When two physicians at the University of California at San Francisco published a commentary in the New England Journal of Medicine (NEJM) on Sep 8 proposing to resurrect the 18th century practice of variolation using face coverings to prevent severe COVID-19 and confer immunity, the Internet lit up with headlines such as "Coronavirus: Another reason for that mask: You'll get less sick."
The paper, written by Monica Gandhi, MD, MPH, and George Rutherford, MD, suggested that face coverings, in the absence of a vaccine, could reduce the inhaled dose of coronavirus by filtering some virus-containing droplets, leading to asymptomatic or mild disease and stimulating T- and B-cell immunity.
Concerned that the piece, its positioning in a top medical journal, and the resulting media coverage would embolden people to abandon physical distancing and other public health measures in favor of only wearing face coverings, scientists warned against the practice in two letters to the editor in the same journal on Oct 23.
Reviving an ancient practice
The inspiration behind Gandhi and Rutherford's piece was variolation, the practice of inoculating healthy people with variola, the virus that causes smallpox, to give them a lower dose than would be inhaled, producing mild disease and stimulating immunity. While variolation worked in some people, others died of their infections, and it was abandoned after a vaccine became available in 1796. Gandhi and other colleagues also published a paper on the topic in July in the Journal of General Internal Medicine.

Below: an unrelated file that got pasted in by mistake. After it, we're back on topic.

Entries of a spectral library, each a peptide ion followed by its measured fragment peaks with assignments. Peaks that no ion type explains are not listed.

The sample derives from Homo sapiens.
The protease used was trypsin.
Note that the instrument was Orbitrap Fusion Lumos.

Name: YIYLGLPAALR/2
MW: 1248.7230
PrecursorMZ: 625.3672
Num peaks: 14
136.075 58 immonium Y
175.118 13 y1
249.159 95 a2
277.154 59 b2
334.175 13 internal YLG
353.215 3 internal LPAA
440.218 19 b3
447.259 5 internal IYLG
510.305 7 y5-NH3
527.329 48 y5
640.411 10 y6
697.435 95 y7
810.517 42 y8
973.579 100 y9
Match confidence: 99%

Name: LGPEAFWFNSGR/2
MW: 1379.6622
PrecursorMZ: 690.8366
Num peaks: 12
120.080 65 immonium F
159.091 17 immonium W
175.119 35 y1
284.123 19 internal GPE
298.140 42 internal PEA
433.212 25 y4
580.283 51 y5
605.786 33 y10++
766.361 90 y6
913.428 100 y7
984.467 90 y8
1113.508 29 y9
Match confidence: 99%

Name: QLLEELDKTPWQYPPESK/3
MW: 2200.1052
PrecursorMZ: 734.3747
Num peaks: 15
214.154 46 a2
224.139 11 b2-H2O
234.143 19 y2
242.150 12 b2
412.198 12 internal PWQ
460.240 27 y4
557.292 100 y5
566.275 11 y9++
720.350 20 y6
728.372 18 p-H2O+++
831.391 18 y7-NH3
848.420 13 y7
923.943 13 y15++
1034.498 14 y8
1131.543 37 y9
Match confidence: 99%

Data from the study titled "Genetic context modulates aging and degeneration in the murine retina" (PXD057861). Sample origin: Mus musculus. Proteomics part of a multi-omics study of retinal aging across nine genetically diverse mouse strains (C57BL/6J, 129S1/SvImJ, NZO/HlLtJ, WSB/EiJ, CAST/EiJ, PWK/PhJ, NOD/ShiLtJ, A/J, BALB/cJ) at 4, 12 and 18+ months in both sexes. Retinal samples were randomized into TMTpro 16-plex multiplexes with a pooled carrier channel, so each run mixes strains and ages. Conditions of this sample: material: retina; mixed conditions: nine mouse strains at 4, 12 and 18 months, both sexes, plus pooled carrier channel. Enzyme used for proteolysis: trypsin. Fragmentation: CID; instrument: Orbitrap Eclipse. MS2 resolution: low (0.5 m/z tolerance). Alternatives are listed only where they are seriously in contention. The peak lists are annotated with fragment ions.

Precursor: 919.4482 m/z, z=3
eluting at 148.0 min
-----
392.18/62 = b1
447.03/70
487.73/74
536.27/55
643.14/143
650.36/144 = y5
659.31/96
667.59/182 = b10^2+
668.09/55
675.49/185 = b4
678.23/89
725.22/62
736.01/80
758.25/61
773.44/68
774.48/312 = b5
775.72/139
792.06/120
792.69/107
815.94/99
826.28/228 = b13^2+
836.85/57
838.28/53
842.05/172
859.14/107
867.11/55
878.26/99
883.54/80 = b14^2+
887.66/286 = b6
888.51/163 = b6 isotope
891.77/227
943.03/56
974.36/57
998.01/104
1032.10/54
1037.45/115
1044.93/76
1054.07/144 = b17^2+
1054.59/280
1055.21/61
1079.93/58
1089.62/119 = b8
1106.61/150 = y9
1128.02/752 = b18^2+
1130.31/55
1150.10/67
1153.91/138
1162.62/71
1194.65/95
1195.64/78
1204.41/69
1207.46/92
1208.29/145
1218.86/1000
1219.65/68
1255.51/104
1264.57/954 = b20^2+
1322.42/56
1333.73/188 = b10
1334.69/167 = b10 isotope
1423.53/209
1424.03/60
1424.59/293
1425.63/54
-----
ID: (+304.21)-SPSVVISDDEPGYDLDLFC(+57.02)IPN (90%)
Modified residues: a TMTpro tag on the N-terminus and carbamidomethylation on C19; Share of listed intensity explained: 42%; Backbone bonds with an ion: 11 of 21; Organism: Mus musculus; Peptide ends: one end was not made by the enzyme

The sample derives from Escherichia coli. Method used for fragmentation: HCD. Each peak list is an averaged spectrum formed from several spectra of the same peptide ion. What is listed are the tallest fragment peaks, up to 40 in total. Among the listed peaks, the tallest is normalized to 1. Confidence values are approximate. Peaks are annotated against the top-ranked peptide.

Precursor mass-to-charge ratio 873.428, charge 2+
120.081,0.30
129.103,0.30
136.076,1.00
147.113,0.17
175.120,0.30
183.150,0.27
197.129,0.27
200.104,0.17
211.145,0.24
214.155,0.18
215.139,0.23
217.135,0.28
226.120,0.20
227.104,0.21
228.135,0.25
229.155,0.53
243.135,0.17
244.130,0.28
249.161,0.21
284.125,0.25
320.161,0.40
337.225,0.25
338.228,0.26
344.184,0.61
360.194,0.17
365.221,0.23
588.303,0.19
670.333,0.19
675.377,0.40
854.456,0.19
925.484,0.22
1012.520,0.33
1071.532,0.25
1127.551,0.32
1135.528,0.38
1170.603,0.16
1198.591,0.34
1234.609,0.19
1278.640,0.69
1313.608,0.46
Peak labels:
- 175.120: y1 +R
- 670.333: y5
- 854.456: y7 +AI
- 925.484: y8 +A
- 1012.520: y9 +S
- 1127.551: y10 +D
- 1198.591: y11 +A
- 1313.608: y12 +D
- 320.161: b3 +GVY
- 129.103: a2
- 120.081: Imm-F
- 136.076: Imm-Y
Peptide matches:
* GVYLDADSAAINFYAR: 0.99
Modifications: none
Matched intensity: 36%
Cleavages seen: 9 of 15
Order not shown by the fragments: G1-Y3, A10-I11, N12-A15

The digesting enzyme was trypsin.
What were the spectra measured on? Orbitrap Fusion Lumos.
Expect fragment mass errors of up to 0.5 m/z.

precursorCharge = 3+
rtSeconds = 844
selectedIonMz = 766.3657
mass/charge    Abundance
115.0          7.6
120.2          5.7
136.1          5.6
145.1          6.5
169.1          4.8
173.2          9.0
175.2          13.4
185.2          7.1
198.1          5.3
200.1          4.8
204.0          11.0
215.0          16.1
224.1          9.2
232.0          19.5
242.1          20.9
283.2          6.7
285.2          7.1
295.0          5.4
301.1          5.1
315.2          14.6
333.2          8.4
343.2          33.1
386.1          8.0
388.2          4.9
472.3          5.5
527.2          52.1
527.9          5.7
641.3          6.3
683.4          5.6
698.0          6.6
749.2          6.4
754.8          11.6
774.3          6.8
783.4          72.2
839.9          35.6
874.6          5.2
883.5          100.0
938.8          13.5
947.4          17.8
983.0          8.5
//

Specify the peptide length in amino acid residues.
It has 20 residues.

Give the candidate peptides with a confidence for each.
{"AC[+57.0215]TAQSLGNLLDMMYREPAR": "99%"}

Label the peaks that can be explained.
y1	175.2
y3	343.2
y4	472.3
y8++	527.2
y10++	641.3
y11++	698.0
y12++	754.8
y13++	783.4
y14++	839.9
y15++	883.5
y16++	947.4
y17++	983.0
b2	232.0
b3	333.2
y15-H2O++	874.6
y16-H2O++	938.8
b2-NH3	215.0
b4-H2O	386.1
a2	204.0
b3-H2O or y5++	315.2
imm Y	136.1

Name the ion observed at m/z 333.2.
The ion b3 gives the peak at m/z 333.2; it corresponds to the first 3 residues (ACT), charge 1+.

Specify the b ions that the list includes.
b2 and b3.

However, Angela Rasmussen, PhD, associate research scientist at the Center for Infection and Immunity at Columbia University and coauthor of the first letter, along with Kevin Escandon MD, of Universidad del Valle in Colombia, and Saskia Popescu, PhD, of George Mason University, said the proposal is based on faulty assumptions about an emerging coronavirus about which much is yet unknown.
"We don't know the role that T cells play in determining disease severity," Rasmussen said, let alone whether asymptomatic or mild disease generates the long-lasting, robust antibody responses required for durable immunity.
A hypothesis, not evidence
Publishing a hypothesis—without describing the experiments that would need to prove or disprove it—in a prominent journal like NEJM sends the message that the concept has been borne out by evidence, Rasmussen said, adding that the paper would have been acceptable had it been framed as only a hypothesis.
"I think that could encourage irresponsible behavior," she said. "Of course, people should be wearing masks, but they should also be social distancing; masks are not the only nonpharmaceutical intervention."